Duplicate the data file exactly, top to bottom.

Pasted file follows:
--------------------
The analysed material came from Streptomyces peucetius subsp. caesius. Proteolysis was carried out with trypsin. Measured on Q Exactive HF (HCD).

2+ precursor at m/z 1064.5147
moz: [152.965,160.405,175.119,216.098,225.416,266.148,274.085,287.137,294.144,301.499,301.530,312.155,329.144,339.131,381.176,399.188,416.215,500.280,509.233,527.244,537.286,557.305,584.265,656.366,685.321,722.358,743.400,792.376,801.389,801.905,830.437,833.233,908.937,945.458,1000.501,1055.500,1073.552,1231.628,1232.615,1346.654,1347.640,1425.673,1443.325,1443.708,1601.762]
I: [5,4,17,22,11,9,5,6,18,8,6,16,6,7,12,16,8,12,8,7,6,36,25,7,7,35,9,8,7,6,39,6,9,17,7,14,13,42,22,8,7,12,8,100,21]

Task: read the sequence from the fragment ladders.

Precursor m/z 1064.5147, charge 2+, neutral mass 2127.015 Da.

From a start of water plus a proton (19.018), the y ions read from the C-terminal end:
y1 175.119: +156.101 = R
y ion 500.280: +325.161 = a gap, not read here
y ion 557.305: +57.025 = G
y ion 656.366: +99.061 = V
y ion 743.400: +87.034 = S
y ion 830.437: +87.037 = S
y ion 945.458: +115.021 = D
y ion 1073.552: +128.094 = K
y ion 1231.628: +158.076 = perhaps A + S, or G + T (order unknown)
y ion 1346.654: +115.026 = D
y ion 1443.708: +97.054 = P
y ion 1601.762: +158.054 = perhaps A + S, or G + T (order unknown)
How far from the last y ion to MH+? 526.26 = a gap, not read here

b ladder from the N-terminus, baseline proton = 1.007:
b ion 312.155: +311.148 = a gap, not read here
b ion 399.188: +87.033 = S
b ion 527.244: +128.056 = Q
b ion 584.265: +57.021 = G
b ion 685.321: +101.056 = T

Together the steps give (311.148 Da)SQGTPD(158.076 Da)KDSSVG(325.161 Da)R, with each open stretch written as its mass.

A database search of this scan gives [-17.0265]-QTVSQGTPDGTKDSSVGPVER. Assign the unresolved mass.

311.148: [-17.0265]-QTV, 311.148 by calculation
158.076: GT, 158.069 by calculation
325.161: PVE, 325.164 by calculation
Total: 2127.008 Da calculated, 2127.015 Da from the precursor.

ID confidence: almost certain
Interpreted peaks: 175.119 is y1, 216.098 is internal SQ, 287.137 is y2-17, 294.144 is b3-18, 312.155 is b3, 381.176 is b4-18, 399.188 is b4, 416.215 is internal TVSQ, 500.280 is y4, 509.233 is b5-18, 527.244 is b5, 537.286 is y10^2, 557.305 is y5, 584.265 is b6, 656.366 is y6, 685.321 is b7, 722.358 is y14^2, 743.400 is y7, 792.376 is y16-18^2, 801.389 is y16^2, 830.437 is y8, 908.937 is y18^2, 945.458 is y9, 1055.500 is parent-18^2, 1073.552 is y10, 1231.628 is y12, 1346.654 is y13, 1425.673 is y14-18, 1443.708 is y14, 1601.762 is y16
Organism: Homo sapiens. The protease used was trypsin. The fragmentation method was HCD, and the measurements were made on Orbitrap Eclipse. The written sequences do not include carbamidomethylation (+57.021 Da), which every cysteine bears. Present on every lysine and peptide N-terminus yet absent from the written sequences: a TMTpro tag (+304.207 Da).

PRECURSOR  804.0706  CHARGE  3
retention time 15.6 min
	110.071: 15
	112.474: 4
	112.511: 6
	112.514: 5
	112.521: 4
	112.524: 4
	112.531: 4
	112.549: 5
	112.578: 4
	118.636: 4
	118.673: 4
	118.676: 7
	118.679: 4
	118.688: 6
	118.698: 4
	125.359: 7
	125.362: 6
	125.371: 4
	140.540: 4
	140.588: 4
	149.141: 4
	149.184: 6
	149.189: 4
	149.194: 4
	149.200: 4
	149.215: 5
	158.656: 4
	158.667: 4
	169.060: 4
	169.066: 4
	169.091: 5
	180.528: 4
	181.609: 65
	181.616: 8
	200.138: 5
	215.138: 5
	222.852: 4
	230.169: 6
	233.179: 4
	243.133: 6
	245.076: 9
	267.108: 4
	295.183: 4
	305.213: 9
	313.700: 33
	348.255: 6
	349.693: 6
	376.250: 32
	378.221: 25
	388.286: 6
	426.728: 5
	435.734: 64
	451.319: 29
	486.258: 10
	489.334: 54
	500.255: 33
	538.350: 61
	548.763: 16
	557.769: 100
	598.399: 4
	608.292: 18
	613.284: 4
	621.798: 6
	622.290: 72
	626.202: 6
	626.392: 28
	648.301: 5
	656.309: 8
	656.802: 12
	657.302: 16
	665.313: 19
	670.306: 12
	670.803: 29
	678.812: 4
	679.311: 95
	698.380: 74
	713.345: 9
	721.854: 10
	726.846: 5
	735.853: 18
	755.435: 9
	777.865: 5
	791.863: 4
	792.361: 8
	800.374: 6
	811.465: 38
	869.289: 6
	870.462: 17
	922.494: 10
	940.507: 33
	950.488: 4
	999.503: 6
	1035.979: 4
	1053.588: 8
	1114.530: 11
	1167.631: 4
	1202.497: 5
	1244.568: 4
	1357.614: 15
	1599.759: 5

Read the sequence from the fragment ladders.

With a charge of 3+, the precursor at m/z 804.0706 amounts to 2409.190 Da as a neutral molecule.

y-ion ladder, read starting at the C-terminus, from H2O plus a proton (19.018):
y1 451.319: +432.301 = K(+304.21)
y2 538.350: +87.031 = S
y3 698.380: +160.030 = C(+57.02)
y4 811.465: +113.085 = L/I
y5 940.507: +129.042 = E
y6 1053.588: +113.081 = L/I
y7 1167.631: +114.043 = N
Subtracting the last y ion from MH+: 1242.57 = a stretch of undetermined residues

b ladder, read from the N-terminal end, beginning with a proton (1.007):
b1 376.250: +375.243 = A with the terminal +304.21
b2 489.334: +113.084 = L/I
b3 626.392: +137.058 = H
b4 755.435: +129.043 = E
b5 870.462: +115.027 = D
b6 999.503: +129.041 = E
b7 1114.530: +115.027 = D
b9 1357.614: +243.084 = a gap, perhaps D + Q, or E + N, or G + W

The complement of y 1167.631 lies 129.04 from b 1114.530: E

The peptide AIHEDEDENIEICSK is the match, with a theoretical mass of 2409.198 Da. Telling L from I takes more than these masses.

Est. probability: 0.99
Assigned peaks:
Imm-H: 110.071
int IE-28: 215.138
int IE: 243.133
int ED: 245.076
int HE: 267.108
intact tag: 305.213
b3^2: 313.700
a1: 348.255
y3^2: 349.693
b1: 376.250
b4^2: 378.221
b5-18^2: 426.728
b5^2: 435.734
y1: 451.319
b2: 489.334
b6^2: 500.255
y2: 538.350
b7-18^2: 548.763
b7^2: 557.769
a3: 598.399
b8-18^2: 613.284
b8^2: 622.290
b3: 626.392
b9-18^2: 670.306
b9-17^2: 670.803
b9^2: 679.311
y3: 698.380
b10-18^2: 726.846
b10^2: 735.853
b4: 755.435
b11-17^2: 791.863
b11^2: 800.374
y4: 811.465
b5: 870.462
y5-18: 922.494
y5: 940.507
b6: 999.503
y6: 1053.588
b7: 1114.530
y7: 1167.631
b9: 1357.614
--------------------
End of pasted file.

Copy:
The analysed material came from Streptomyces peucetius subsp. caesius. Proteolysis was carried out with trypsin. Measured on Q Exactive HF (HCD).

2+ precursor at m/z 1064.5147
moz: [152.965,160.405,175.119,216.098,225.416,266.148,274.085,287.137,294.144,301.499,301.530,312.155,329.144,339.131,381.176,399.188,416.215,500.280,509.233,527.244,537.286,557.305,584.265,656.366,685.321,722.358,743.400,792.376,801.389,801.905,830.437,833.233,908.937,945.458,1000.501,1055.500,1073.552,1231.628,1232.615,1346.654,1347.640,1425.673,1443.325,1443.708,1601.762]
I: [5,4,17,22,11,9,5,6,18,8,6,16,6,7,12,16,8,12,8,7,6,36,25,7,7,35,9,8,7,6,39,6,9,17,7,14,13,42,22,8,7,12,8,100,21]

Task: read the sequence from the fragment ladders.

Precursor m/z 1064.5147, charge 2+, neutral mass 2127.015 Da.

From a start of water plus a proton (19.018), the y ions read from the C-terminal end:
y1 175.119: +156.101 = R
y ion 500.280: +325.161 = a gap, not read here
y ion 557.305: +57.025 = G
y ion 656.366: +99.061 = V
y ion 743.400: +87.034 = S
y ion 830.437: +87.037 = S
y ion 945.458: +115.021 = D
y ion 1073.552: +128.094 = K
y ion 1231.628: +158.076 = perhaps A + S, or G + T (order unknown)
y ion 1346.654: +115.026 = D
y ion 1443.708: +97.054 = P
y ion 1601.762: +158.054 = perhaps A + S, or G + T (order unknown)
How far from the last y ion to MH+? 526.26 = a gap, not read here

b ladder from the N-terminus, baseline proton = 1.007:
b ion 312.155: +311.148 = a gap, not read here
b ion 399.188: +87.033 = S
b ion 527.244: +128.056 = Q
b ion 584.265: +57.021 = G
b ion 685.321: +101.056 = T

Together the steps give (311.148 Da)SQGTPD(158.076 Da)KDSSVG(325.161 Da)R, with each open stretch written as its mass.

A database search of this scan gives [-17.0265]-QTVSQGTPDGTKDSSVGPVER. Assign the unresolved mass.

311.148: [-17.0265]-QTV, 311.148 by calculation
158.076: GT, 158.069 by calculation
325.161: PVE, 325.164 by calculation
Total: 2127.008 Da calculated, 2127.015 Da from the precursor.

ID confidence: almost certain
Interpreted peaks: 175.119 is y1, 216.098 is internal SQ, 287.137 is y2-17, 294.144 is b3-18, 312.155 is b3, 381.176 is b4-18, 399.188 is b4, 416.215 is internal TVSQ, 500.280 is y4, 509.233 is b5-18, 527.244 is b5, 537.286 is y10^2, 557.305 is y5, 584.265 is b6, 656.366 is y6, 685.321 is b7, 722.358 is y14^2, 743.400 is y7, 792.376 is y16-18^2, 801.389 is y16^2, 830.437 is y8, 908.937 is y18^2, 945.458 is y9, 1055.500 is parent-18^2, 1073.552 is y10, 1231.628 is y12, 1346.654 is y13, 1425.673 is y14-18, 1443.708 is y14, 1601.762 is y16
Organism: Homo sapiens. The protease used was trypsin. The fragmentation method was HCD, and the measurements were made on Orbitrap Eclipse. The written sequences do not include carbamidomethylation (+57.021 Da), which every cysteine bears. Present on every lysine and peptide N-terminus yet absent from the written sequences: a TMTpro tag (+304.207 Da).

PRECURSOR  804.0706  CHARGE  3
retention time 15.6 min
	110.071: 15
	112.474: 4
	112.511: 6
	112.514: 5
	112.521: 4
	112.524: 4
	112.531: 4
	112.549: 5
	112.578: 4
	118.636: 4
	118.673: 4
	118.676: 7
	118.679: 4
	118.688: 6
	118.698: 4
	125.359: 7
	125.362: 6
	125.371: 4
	140.540: 4
	140.588: 4
	149.141: 4
	149.184: 6
	149.189: 4
	149.194: 4
	149.200: 4
	149.215: 5
	158.656: 4
	158.667: 4
	169.060: 4
	169.066: 4
	169.091: 5
	180.528: 4
	181.609: 65
	181.616: 8
	200.138: 5
	215.138: 5
	222.852: 4
	230.169: 6
	233.179: 4
	243.133: 6
	245.076: 9
	267.108: 4
	295.183: 4
	305.213: 9
	313.700: 33
	348.255: 6
	349.693: 6
	376.250: 32
	378.221: 25
	388.286: 6
	426.728: 5
	435.734: 64
	451.319: 29
	486.258: 10
	489.334: 54
	500.255: 33
	538.350: 61
	548.763: 16
	557.769: 100
	598.399: 4
	608.292: 18
	613.284: 4
	621.798: 6
	622.290: 72
	626.202: 6
	626.392: 28
	648.301: 5
	656.309: 8
	656.802: 12
	657.302: 16
	665.313: 19
	670.306: 12
	670.803: 29
	678.812: 4
	679.311: 95
	698.380: 74
	713.345: 9
	721.854: 10
	726.846: 5
	735.853: 18
	755.435: 9
	777.865: 5
	791.863: 4
	792.361: 8
	800.374: 6
	811.465: 38
	869.289: 6
	870.462: 17
	922.494: 10
	940.507: 33
	950.488: 4
	999.503: 6
	1035.979: 4
	1053.588: 8
	1114.530: 11
	1167.631: 4
	1202.497: 5
	1244.568: 4
	1357.614: 15
	1599.759: 5

Read the sequence from the fragment ladders.

With a charge of 3+, the precursor at m/z 804.0706 amounts to 2409.190 Da as a neutral molecule.

y-ion ladder, read starting at the C-terminus, from H2O plus a proton (19.018):
y1 451.319: +432.301 = K(+304.21)
y2 538.350: +87.031 = S
y3 698.380: +160.030 = C(+57.02)
y4 811.465: +113.085 = L/I
y5 940.507: +129.042 = E
y6 1053.588: +113.081 = L/I
y7 1167.631: +114.043 = N
Subtracting the last y ion from MH+: 1242.57 = a stretch of undetermined residues

b ladder, read from the N-terminal end, beginning with a proton (1.007):
b1 376.250: +375.243 = A with the terminal +304.21
b2 489.334: +113.084 = L/I
b3 626.392: +137.058 = H
b4 755.435: +129.043 = E
b5 870.462: +115.027 = D
b6 999.503: +129.041 = E
b7 1114.530: +115.027 = D
b9 1357.614: +243.084 = a gap, perhaps D + Q, or E + N, or G + W

The complement of y 1167.631 lies 129.04 from b 1114.530: E

The peptide AIHEDEDENIEICSK is the match, with a theoretical mass of 2409.198 Da. Telling L from I takes more than these masses.

Est. probability: 0.99
Assigned peaks:
Imm-H: 110.071
int IE-28: 215.138
int IE: 243.133
int ED: 245.076
int HE: 267.108
intact tag: 305.213
b3^2: 313.700
a1: 348.255
y3^2: 349.693
b1: 376.250
b4^2: 378.221
b5-18^2: 426.728
b5^2: 435.734
y1: 451.319
b2: 489.334
b6^2: 500.255
y2: 538.350
b7-18^2: 548.763
b7^2: 557.769
a3: 598.399
b8-18^2: 613.284
b8^2: 622.290
b3: 626.392
b9-18^2: 670.306
b9-17^2: 670.803
b9^2: 679.311
y3: 698.380
b10-18^2: 726.846
b10^2: 735.853
b4: 755.435
b11-17^2: 791.863
b11^2: 800.374
y4: 811.465
b5: 870.462
y5-18: 922.494
y5: 940.507
b6: 999.503
y6: 1053.588
b7: 1114.530
y7: 1167.631
b9: 1357.614